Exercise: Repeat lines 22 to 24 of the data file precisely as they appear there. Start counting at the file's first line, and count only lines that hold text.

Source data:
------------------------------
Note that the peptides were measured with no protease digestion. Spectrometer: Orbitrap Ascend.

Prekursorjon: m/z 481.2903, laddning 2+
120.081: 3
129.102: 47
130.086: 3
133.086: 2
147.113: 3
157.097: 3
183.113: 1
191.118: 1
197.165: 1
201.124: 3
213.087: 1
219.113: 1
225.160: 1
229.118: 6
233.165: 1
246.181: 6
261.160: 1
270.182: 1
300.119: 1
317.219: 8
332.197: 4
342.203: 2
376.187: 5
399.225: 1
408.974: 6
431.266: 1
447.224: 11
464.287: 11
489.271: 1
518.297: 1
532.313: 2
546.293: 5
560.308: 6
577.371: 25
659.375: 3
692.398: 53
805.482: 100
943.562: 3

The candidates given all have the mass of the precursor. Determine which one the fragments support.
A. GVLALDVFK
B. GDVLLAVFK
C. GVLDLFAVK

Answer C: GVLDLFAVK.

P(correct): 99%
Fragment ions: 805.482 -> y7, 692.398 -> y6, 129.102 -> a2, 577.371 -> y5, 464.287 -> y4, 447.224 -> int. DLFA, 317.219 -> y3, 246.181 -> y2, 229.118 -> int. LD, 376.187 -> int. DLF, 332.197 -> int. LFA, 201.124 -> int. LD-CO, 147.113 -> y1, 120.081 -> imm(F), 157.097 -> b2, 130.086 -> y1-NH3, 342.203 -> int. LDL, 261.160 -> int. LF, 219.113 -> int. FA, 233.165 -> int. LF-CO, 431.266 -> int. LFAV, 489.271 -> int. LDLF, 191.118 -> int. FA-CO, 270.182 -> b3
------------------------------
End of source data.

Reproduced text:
317.219: 8
332.197: 4
342.203: 2